7. Has an active interest in making others feel better about themselves. A lot of people, even Christians, don’t like themselves very much. They need this freedom, this confidence, as much as you do, and one of the most wonderful things about this confidence is that there’s enough value for everyone.

I think we don’t build each other up nearly as often as we should because we’re so caught up in what we need to do for ourselves or what our problems are. Yes, we should see to issues in our lives, but worrying about them and pitying ourselves wastes time and energy. If we truly believe God is in control, worrying becomes a ridiculous waste of our lives. By not being constantly self-centered, we have the time, energy, and compassion needed to help others as often as necessary.

When they are ready to hear about true confidence, we’ll be eager to share with them if we have it ourselves. Why? True confidence, rather than seeking to build up itself, has no problem building up others. Confident people do this not because they want others to build them up in return, but because if there is no feeling of competition, then there is no reason to not make others feel good about themselves. There is no reason to criticize someone (I do not include constructive criticism here, only the devaluing kind) because there is no way that person will ever be able to make us less valuable. In fact, sharing this confidence with them will build it further in you.

What True Confidence Is and Why You Need It

What if I told you that most Christians were wasting the second biggest benefit of being a Christian? The biggest is naturally that we go to Heaven for eternity rather than Hell, but that does us little good until we die, meaning that the biggest benefit to us on earth is largely wasted. This is the life-changing part of the Gospel, the part that non-Christians will look at that makes them want to know Christ, and the part that can give you a greater victory than any victory you’ve been seeking. So, what is it?

You have a new identity in Christ once you become saved that makes you more valuable than building any empire, having any job, acquiring any amount of wealth or power, or being the most attractive person ever could make you. Once you are saved, you cease becoming who you were and you become Jesus’ friend, a child of God, and His heir. You become part of the church, the Bride of Christ. There is no position higher outside of being God Himself.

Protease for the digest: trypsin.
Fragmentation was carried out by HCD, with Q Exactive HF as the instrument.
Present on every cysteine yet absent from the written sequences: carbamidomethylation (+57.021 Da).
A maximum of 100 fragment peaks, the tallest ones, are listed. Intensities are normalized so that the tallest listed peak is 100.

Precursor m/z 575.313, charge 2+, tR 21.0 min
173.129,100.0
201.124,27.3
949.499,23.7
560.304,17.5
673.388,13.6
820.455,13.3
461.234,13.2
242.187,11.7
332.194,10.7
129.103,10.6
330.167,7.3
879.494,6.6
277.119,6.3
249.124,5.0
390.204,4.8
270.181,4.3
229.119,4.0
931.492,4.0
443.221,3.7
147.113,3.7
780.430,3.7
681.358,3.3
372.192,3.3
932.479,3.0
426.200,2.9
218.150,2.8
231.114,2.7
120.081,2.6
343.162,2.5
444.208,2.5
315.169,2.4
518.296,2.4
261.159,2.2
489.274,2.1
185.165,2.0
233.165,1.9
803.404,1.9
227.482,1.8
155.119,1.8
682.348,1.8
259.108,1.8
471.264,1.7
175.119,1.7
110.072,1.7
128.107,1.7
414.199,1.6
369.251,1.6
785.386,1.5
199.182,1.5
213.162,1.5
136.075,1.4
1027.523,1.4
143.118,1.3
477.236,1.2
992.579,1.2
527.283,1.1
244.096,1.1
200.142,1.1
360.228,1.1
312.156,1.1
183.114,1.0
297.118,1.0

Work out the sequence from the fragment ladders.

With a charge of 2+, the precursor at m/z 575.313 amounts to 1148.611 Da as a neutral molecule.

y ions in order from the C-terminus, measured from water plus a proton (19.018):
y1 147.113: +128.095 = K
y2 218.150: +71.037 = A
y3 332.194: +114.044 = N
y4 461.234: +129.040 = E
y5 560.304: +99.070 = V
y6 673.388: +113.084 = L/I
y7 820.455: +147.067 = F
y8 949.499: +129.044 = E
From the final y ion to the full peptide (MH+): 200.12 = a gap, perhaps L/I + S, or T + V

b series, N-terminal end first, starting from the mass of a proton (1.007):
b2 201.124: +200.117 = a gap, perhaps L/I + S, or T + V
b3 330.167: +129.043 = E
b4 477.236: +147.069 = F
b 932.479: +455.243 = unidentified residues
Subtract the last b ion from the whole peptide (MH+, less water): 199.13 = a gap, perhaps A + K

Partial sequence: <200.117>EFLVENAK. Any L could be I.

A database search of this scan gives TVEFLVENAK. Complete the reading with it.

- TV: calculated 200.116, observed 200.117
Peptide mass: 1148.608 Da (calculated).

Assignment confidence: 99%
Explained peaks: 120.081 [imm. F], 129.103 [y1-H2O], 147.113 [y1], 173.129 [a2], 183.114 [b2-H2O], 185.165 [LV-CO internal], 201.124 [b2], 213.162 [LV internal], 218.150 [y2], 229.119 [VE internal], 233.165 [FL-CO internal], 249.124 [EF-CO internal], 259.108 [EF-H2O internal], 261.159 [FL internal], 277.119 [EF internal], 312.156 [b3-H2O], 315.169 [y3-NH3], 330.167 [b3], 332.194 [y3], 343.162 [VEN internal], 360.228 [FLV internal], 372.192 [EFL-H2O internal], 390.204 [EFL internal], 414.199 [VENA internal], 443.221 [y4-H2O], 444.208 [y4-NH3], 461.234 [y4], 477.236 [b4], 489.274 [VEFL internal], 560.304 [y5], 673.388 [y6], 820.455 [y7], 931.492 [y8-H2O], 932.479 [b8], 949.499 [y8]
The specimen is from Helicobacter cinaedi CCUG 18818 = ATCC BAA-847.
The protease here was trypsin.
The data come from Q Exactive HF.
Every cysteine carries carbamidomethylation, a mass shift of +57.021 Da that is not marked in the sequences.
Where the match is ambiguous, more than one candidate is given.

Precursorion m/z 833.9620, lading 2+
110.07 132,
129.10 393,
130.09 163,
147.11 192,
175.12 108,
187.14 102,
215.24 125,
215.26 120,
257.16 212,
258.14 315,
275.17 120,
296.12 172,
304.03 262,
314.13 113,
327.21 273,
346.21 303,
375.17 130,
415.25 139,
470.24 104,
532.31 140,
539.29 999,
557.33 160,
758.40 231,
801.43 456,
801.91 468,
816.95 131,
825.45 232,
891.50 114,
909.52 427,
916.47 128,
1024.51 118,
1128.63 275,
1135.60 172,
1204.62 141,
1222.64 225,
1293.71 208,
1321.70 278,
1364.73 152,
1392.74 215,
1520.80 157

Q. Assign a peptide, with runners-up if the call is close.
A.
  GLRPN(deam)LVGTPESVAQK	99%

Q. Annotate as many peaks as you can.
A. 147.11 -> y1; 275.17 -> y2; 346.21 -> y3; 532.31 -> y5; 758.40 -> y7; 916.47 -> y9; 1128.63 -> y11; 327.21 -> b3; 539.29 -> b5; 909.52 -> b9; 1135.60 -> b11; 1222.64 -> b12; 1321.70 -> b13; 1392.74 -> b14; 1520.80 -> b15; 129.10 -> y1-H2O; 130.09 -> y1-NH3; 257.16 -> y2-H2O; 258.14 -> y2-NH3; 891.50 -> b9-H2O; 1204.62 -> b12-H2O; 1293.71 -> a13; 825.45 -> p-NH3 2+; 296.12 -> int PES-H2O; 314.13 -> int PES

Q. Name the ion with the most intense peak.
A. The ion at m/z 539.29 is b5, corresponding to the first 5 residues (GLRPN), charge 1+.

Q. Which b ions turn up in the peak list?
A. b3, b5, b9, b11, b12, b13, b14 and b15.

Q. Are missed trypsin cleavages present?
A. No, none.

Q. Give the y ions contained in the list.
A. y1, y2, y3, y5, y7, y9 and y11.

Read that again. Slowly. Even the angels don’t have that promise. They don’t have grace and 1 Peter 1:12 says they long to look into God’s salvation in our lives.

What does that mean for us? It means that we no longer have to fight for positioning on earth. No more slavery to things which give us our value. Think about what this is for you for a moment. Do you give your all to your job, so that one comment from your boss can ruin your day? Do you feel an almost compulsive need to have dinner ready on time for your husband and the house clean? Do you constantly try to get more money, even when you have enough? Everyone (at least, everyone I’ve ever known) has something that can make them feel worthless if it’s taken away or attacked. And nearly everyone will try to keep that from happening, meaning they can be manipulated or, more often, manipulate themselves, into doing what is necessary to protect their self-worth. Stay in a bad relationship so they won’t be alone? Yep. Work 55 hours a week? If that’s what it takes.

People enslave themselves to whatever gives them value. 

Jesus died not just to save you, but also that you could get your value from being God’s son or daughter. He died to set you free from your self-imposed slavery.

That’s what having true confidence is: knowing Whose child you are once you become saved. It’s not because you’re special and did something amazing because you can’t possibly earn this position. Ever. And this position is so much higher than anything on earth that fighting for position on earth is like two blue whales arguing over which of them is a millimeter longer.

This is not just God fulfilling our earthly desires so that we have enough. This is God giving us so much more than enough that what we’re seeking now doesn’t matter.

He does this for three reasons:

1. Because He knows that nothing you get when you’re getting your self-worth outside of Him will ever be enough because it won’t be permanent. There will always be another promotion, another relationship (or the fear that the one you’re in will fade or end), another possession to own, another achievement to earn. Always someone else to compete with. Always something new to win. There is never a point at which it is enough, at which you’ll truly be satisfied with yourself on a deep, permanent level.

2. Because He knows that you will cling to Him all the more tightly if you’re getting your sense of self-worth from Him. God doesn’t want our need for value to change; He simply wants to be where we get our value. We need to know Him as He truly is if we are to get our value from Him, and there is no way to do that save by seeking Him and spending time with Him.

3. Because it is when we stop competing with others that we are able to love them as He loves them. You cannot love someone while looking out for your needs and wants above theirs. You cannot truly love another person enough if you’re depending on them to tell you your value. It is only when you get your value from God alone that you are free of letting others’ opinions enslave you. It is this freedom, this peace that your God, your Father, loves you passionately that will make non-Christians notice the change in your life and want it for themselves.